Active immunity is a type of immunity that develops in response to exposure to a foreign substance, such as a pathogen or vaccine. It involves the activation of the body’s immune system to produce an immune response, including the production of antibodies and memory cells.
Active immunity can be acquired naturally or artificially. Natural active immunity occurs when a person is exposed to a pathogen, such as by getting infected with a virus or bacteria, and their immune system produces an immune response that leads to the production of antibodies and memory cells. As a result, the person develops immunity to the pathogen and is protected from future infections.
Artificial active immunity is achieved through vaccination. Vaccines contain a weakened or dead form of the pathogen or a part of it, such as a protein, that can stimulate the immune system to produce an immune response. The immune response results in the production of antibodies and memory cells, which provide protection against future infections with the pathogen.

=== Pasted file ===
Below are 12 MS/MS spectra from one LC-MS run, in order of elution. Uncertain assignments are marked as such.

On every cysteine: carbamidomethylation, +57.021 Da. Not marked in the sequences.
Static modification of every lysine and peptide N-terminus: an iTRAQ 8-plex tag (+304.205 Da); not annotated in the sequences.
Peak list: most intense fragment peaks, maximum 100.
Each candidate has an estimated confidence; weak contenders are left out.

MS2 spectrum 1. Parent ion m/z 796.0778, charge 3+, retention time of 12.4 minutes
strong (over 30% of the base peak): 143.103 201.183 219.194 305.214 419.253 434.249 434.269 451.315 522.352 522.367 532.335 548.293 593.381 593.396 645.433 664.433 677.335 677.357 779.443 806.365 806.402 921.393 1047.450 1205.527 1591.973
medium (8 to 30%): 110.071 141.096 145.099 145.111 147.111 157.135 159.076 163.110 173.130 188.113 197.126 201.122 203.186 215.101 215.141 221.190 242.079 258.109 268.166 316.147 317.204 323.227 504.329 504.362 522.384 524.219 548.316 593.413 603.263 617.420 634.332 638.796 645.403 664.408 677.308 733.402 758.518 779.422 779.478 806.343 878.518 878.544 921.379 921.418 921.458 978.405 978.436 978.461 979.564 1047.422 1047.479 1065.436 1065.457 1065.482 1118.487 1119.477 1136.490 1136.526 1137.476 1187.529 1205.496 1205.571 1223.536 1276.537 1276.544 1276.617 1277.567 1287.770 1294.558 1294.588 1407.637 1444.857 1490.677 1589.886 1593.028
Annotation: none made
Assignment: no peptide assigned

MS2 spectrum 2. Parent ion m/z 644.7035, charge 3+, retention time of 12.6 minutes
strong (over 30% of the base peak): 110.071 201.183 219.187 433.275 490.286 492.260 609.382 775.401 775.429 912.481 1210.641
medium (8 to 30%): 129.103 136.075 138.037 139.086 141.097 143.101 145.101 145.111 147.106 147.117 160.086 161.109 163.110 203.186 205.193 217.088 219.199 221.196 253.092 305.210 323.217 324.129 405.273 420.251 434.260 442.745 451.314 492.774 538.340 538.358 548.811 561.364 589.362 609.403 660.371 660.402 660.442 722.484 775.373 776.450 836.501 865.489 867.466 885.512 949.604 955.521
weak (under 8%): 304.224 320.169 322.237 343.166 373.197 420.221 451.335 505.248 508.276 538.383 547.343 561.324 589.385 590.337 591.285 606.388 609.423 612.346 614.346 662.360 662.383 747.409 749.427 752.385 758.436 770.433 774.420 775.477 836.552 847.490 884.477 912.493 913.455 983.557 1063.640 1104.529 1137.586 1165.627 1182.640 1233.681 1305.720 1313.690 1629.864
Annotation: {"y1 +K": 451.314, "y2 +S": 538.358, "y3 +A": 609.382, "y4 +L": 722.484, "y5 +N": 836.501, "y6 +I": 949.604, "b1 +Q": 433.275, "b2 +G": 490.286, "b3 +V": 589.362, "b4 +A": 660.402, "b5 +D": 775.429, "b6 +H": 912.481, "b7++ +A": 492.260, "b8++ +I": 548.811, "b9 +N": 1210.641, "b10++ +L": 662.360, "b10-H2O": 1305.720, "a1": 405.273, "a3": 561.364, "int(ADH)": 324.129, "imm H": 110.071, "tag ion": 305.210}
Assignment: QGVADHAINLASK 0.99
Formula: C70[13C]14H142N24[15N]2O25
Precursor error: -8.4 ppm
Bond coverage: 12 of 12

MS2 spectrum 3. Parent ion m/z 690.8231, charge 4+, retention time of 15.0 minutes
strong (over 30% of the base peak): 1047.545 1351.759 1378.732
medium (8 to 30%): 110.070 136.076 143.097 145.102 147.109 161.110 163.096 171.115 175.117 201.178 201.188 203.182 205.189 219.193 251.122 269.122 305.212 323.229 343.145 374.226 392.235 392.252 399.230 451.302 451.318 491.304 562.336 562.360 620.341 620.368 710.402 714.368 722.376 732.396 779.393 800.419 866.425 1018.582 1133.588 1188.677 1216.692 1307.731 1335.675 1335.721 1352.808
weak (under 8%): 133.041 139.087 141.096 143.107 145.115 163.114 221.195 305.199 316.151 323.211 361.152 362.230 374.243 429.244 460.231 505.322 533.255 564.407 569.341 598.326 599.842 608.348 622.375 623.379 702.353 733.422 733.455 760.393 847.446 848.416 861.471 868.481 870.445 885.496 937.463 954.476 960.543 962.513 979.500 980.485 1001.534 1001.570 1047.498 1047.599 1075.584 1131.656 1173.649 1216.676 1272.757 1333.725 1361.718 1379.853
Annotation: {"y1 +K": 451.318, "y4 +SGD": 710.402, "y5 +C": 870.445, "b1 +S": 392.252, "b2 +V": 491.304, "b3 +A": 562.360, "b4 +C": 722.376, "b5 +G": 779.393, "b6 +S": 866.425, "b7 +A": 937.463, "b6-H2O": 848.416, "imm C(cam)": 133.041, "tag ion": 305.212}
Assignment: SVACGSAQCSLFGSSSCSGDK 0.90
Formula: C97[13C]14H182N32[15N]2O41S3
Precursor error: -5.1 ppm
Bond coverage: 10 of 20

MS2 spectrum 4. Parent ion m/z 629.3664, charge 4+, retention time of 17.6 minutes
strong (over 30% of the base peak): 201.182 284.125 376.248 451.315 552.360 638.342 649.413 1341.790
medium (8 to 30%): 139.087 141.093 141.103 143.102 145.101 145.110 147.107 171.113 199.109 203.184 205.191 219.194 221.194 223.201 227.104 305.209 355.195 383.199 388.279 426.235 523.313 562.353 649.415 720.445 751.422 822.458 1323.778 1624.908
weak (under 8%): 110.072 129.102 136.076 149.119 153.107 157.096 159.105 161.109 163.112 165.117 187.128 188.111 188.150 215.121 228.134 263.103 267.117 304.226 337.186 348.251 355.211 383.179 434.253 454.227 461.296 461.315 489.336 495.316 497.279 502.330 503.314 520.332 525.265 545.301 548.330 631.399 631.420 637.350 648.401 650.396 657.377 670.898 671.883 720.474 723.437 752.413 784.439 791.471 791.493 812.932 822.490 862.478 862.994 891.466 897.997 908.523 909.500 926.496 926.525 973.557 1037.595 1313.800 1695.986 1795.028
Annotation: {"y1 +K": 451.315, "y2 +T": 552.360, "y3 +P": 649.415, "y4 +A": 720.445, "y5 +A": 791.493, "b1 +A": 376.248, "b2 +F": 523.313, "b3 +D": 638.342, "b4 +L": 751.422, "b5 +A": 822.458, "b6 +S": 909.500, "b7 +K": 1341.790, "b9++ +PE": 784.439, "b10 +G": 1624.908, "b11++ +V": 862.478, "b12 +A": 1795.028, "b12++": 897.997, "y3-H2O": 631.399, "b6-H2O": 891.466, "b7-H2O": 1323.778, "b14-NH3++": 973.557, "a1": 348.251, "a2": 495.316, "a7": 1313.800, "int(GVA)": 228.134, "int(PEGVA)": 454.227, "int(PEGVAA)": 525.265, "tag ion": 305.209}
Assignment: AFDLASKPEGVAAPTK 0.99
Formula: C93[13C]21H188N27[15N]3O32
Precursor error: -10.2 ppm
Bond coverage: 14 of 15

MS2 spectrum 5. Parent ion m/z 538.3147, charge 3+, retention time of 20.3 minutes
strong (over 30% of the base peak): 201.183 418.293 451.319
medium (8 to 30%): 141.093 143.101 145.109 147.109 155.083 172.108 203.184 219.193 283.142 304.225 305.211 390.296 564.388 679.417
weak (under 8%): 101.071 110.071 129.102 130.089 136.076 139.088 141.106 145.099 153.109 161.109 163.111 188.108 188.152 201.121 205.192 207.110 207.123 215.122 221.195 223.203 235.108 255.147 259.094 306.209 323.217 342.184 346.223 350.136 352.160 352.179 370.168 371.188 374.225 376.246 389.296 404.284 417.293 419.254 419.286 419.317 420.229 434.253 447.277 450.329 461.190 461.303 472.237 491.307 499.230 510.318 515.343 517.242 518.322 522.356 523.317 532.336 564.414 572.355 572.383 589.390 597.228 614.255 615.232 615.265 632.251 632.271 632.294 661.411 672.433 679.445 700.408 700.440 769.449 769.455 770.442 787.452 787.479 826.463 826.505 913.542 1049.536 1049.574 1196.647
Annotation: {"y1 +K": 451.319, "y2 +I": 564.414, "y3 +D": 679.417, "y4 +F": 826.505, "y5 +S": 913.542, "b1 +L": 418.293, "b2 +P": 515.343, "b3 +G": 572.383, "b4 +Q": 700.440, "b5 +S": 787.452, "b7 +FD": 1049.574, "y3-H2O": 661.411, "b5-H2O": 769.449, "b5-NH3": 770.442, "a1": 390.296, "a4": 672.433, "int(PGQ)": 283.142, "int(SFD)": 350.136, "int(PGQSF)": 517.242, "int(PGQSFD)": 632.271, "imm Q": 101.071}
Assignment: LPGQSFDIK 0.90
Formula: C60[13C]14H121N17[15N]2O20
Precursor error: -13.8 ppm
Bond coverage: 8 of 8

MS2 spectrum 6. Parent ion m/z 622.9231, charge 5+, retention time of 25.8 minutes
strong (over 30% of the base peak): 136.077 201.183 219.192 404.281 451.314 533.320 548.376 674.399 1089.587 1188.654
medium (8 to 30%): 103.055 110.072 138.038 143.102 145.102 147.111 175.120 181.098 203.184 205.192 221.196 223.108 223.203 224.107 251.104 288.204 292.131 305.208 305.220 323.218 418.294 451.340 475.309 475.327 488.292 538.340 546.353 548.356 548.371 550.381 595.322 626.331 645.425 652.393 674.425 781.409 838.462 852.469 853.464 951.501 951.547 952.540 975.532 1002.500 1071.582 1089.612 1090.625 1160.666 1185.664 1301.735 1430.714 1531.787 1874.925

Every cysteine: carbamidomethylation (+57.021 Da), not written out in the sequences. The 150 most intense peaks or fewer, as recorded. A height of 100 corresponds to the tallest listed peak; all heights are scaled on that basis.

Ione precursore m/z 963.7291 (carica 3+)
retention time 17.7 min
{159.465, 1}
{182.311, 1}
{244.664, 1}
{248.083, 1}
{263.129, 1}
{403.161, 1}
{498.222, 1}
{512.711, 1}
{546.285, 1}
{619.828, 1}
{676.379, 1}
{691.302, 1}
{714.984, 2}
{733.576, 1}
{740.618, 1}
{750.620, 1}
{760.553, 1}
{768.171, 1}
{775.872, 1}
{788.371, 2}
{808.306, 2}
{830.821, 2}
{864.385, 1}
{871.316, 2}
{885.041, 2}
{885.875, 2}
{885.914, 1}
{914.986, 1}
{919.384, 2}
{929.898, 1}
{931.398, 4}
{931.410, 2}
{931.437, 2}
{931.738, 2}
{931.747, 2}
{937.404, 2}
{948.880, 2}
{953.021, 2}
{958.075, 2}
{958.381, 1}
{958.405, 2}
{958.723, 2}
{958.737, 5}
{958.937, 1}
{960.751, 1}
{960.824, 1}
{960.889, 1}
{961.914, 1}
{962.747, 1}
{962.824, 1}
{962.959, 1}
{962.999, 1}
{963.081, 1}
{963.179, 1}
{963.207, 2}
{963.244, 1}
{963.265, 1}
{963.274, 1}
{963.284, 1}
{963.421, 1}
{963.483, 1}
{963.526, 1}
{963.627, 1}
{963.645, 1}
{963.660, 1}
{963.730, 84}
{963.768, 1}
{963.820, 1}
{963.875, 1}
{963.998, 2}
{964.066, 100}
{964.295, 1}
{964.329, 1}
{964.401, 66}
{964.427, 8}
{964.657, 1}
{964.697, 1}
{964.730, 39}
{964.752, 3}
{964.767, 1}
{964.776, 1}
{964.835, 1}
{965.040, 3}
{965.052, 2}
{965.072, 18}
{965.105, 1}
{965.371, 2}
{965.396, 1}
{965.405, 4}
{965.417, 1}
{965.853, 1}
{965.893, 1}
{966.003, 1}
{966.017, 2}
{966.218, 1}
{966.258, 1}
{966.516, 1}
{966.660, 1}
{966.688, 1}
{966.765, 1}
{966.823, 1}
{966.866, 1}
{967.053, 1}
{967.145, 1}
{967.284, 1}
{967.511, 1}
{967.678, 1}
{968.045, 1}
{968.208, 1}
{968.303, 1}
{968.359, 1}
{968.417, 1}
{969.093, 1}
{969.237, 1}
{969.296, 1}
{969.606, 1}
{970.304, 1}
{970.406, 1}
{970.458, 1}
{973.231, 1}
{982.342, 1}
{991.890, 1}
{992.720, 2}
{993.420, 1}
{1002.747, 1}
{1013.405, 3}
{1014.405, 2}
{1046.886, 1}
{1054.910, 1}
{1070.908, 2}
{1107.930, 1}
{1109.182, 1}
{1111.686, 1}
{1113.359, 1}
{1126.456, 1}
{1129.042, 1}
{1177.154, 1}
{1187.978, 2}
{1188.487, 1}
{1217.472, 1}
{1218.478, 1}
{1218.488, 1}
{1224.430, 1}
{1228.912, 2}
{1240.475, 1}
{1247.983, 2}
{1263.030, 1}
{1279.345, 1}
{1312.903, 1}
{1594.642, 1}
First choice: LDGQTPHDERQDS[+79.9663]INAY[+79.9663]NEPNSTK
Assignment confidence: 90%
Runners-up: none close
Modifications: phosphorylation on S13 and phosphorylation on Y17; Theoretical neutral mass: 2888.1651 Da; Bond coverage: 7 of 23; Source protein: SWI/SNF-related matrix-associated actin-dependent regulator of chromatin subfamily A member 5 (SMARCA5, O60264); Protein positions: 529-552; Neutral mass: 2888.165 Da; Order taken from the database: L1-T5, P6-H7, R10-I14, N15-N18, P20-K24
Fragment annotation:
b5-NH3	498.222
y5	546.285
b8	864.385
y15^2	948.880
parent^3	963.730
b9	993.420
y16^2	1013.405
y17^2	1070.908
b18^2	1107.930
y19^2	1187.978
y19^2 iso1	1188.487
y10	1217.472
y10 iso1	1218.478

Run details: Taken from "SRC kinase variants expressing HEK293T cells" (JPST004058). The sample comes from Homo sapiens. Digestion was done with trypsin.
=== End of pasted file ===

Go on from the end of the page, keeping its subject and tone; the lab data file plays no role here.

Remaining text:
Active immunity is long-lasting and can provide protection against a wide range of pathogens. The memory cells produced during an immune response can persist for many years, allowing the body to mount a rapid and effective immune response to a pathogen upon subsequent exposure. This is why vaccination is such an important tool in preventing the spread of infectious diseases, as it can provide long-term protection against the targeted pathogen.
Overall, active immunity is a vital component of the body’s immune system and is essential for protecting the body against infections and diseases.